Getting to a Letter of Intent (LOI)

You've done the prep work, and you've presented and met with potential buyers. Now, you hope to field letters of intent (LOIs) from interested acquirers.

A letter of intent is an important step in the right direction when you're looking to sell your company and achieve an exit. But there are a variety of misconceptions about LOIs in the M&A space. So what are the most important points of the document? What do you need to know—and do—before moving forward?

In essence, an LOI is a document expressing an interest in moving to the next stage of pursuing an acquisition of your company.

An LOI is a stronger document than an IOI (indication of interest). The IOI is more like someone raising his or her hand or cold emailing you and stating that he or she might be interested in buying your company for a rough estimate or within a rough price range. The buyer probably hasn't done much homework, but if you're interested, then the person will be interested in snooping around a little more to see if it is a match. It helps the company streamline its workload, and it'll proceed only if there is a seller already interested in making a deal at an attractive price.

An IOI may come before an LOI in startup M&A, but it is not necessarily a precursor to moving into making a deal.

An LOI is not an entity or asset purchase agreement, either. These agreements are the actual legal contract that will be used to close the transaction, spelling out all of the tiny details and adjustment calculations that determine the final figures and that govern what happens in the months and years after the deal is finalized. That means escrows, warranties, employment contracts, and ongoing capitalization, resources, and performance metrics for your business in a merger, and more. This voluminous document can clearly take a lot longer to formulate, negotiate, vote on, get approved, and acquire all of the necessary signatures.

The LOI is an interim document that fills this time gap and links the buyer and you as seller together in the meantime. It also helps you both feel a lot better about sharing information and investing any more time and money working on the potential transaction.

Why an LOI Is So Important

An LOI is the first real tangible indication that a buyer may be serious and has three main roles:

  1. To lay out the rough nature and terms of the deal
  2. To identify key points and points that need to be fleshed out before closing
  3. To protect the parties involved in the process

Sharing M&A offers and potential deals with your teams, shareholders, and others carries a significant amount of risk in itself, so you want to be sure the buyer is serious and committed.

Obviously, sharing data and internal information and opening certain lines of communication with outside companies and third parties bring even more tangible risks—especially when some of them may be direct competitors or soon could be if they buy another startup in your space or decide to try to replicate your success themselves. So the LOI in an M&A situation helps protect you and minimizes your risk of loss should the deal not come to completion or the buyer and its representatives prove not to be acting in good faith.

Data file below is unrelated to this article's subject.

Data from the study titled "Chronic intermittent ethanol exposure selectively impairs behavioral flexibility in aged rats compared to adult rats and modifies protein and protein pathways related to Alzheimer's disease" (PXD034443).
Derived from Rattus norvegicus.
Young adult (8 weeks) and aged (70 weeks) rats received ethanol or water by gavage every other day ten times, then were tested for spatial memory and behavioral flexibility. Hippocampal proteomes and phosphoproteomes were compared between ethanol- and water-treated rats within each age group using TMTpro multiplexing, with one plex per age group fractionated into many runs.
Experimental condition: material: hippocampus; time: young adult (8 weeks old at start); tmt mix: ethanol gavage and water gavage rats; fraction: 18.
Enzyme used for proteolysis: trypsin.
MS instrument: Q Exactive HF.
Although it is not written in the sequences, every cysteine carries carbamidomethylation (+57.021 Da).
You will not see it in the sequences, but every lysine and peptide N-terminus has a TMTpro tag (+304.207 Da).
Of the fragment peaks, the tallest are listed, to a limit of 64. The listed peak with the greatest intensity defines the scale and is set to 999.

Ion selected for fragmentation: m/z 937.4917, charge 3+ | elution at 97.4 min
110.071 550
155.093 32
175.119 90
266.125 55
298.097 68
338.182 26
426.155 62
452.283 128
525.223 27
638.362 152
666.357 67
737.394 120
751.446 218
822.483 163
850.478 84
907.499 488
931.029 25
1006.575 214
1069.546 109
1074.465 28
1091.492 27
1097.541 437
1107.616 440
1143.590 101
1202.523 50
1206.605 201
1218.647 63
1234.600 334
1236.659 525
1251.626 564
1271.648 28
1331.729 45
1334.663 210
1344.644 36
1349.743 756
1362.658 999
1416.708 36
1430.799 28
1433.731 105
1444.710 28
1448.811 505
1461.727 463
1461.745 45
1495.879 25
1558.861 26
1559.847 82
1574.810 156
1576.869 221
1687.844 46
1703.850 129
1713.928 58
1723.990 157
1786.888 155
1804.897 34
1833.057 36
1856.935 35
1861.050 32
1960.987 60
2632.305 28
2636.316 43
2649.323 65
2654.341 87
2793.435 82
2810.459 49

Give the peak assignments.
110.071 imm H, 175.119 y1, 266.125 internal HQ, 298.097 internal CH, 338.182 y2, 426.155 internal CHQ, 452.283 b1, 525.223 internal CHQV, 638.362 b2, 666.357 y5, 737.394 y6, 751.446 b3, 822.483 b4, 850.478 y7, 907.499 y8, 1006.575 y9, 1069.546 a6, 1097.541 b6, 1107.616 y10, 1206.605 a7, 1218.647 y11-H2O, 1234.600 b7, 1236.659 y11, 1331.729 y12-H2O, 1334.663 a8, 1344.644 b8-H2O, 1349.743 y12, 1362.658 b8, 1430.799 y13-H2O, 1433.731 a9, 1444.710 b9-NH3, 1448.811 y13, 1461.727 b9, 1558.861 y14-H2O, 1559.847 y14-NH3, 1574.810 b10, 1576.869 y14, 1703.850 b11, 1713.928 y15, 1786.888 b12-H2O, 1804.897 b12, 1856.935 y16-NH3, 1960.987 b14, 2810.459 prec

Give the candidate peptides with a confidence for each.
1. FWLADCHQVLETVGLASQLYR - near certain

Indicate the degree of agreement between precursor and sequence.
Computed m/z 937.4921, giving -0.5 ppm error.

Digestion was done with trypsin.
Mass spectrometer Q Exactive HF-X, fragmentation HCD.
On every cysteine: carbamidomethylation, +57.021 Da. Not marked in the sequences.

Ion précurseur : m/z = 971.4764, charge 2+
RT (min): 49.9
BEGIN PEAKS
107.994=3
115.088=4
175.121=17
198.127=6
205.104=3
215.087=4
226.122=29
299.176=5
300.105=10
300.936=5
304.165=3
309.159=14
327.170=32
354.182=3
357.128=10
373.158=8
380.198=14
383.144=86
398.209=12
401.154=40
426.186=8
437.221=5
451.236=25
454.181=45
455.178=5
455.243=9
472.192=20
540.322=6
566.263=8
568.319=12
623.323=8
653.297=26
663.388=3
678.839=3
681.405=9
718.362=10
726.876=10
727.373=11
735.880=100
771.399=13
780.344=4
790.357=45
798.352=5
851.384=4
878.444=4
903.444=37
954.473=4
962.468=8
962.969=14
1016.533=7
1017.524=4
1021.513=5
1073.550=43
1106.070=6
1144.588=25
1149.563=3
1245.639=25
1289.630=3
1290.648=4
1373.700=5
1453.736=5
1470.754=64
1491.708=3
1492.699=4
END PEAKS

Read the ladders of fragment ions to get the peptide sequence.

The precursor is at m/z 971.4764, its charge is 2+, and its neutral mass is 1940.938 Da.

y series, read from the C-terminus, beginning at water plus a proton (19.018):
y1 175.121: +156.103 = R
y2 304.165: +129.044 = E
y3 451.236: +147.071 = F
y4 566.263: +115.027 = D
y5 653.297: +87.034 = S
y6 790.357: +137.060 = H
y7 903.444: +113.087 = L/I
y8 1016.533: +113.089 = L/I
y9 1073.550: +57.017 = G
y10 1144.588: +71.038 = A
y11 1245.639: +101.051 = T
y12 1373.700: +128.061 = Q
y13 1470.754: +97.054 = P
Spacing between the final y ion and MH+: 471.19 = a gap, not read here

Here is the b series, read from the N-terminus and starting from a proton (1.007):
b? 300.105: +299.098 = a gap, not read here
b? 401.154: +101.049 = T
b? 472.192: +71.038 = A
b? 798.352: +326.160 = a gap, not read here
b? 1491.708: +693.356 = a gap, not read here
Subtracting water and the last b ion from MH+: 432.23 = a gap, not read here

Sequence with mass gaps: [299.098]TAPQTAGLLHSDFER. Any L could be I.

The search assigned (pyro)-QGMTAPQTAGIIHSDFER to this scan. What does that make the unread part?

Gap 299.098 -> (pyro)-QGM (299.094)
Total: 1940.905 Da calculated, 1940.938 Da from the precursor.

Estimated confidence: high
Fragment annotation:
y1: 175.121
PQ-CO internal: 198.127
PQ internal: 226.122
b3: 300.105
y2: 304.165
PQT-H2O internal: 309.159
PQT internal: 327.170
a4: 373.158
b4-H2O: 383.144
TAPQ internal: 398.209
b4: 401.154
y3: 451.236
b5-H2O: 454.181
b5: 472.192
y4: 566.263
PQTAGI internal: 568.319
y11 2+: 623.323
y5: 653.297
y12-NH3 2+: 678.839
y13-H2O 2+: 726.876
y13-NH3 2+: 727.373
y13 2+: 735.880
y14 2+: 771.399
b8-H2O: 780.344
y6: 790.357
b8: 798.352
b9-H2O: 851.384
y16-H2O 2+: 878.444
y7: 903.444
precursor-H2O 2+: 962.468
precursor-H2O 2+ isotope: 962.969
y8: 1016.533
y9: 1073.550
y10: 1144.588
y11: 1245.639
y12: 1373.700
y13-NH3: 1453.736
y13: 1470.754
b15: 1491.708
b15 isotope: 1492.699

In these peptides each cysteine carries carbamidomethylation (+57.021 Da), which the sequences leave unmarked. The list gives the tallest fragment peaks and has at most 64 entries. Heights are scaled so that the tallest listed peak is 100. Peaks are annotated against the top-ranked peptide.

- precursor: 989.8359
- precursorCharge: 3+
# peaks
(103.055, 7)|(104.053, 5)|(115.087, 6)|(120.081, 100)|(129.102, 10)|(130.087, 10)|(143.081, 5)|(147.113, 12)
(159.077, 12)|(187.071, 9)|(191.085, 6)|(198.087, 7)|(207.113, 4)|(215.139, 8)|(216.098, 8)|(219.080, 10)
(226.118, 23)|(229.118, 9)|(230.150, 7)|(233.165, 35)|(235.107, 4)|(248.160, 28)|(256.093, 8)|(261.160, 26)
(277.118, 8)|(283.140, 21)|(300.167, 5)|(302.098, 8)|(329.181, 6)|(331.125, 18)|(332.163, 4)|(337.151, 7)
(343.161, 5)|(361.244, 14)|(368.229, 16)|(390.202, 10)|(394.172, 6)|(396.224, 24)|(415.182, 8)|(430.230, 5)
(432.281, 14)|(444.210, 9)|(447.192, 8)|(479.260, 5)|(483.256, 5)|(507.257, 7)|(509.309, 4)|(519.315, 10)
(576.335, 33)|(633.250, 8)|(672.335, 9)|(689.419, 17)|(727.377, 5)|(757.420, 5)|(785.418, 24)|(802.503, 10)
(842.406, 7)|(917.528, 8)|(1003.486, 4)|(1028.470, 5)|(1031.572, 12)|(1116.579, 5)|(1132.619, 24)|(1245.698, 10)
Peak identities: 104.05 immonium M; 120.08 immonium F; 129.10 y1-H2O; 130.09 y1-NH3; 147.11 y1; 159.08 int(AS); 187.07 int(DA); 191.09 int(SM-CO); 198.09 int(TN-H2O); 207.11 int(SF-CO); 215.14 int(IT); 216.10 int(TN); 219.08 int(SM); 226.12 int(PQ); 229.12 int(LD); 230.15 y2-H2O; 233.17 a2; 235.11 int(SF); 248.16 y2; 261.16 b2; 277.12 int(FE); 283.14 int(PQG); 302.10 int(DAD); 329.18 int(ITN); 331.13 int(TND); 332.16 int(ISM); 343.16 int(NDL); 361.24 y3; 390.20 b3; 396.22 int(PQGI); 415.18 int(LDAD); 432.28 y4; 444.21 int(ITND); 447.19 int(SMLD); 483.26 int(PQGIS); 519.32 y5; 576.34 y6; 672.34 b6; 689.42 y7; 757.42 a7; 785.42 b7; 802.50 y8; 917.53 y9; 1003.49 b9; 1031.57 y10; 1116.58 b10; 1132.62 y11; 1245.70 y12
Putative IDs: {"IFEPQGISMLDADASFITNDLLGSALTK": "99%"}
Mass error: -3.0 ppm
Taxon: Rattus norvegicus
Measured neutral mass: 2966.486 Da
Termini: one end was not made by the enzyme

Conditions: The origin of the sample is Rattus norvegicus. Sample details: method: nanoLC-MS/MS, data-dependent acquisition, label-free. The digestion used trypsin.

A real LOI in this situation also lays out the general proposed terms of the offer. It is not final or binding. You can expect terms to change and be adjusted and generally not in your favor. Similar to a term sheet in fundraising mode, this document also helps to ensure that you are at least in the right ballpark in terms of price and deal structure. You do not want to waste time with a buyer who is not going to meet you where you need to be.

It should suffice to say that you do not want to jump deep into talks, share sensitive data, or discuss the costs associated without a closely aligned LOI.

Breaking Down the LOI

LOIs have a letter format and can vary in length. They can be vague or in-depth. This often depends on the size of the deal, the buyer, and how the transaction will be structured. What you negotiate as the seller is also a factor.

Following are the main sections or provisions that will be covered in most LOIs, which you should definitely go over with your corporate lawyer.


The LOI begins with a customary formal introduction of the buyer or offeror and the target company.

Overview of the Transaction

This section lays out the desired or anticipated structure and initial top-line numbers. Will it be a cash or stock deal or a mixture of both? What is the gross purchase price or amount of stock the buyer expects to pay before adjustments? Will performance-based compensation be included? What are the proposed time lines for additional payments or disbursements after closing?

Due Diligence

Most often, the LOI will contain highly generic information about the due diligence the offer is subject to. It will include all customary verifications and validations of your claims and their investment thesis, including regulations, taxes, accounting, and so on.


A legal confidentiality and nondisclosure agreement should be attached and referenced as an exhibit to the LOI. This separate legal document should detail the consequences and legal jurisdiction for any breach of confidentiality or improper use or disclosure of information obtained during talks and during the due diligence period. The information may be included as one of only two legally binding clauses in an M&A letter of intent. Note that both parties will be legally bound by this agreement and any other documents that they sign.

The Exclusivity Period

Expect the LOI to also include a requested exclusivity period and possible separate exclusivity agreement. This is the second legally binding document you may sign as part of this stage of the M&A process.

A 60- to 90-day exclusivity period is not uncommon. It may be even longer during challenging economic times, as well as during larger and more complex deals when approvals from regulators are sure to take longer. There may be provisions for an extension as well.

During this exclusivity period, you, as the seller, will be legally bound not to take other incoming bids. You will also not be allowed to shop your company.

Comparing Valuations

This is a good time to talk to your prospective buyer about how the company is valuing your business. What is it that the company really wants to buy, and why? Then, how are the buyers coming up with their price?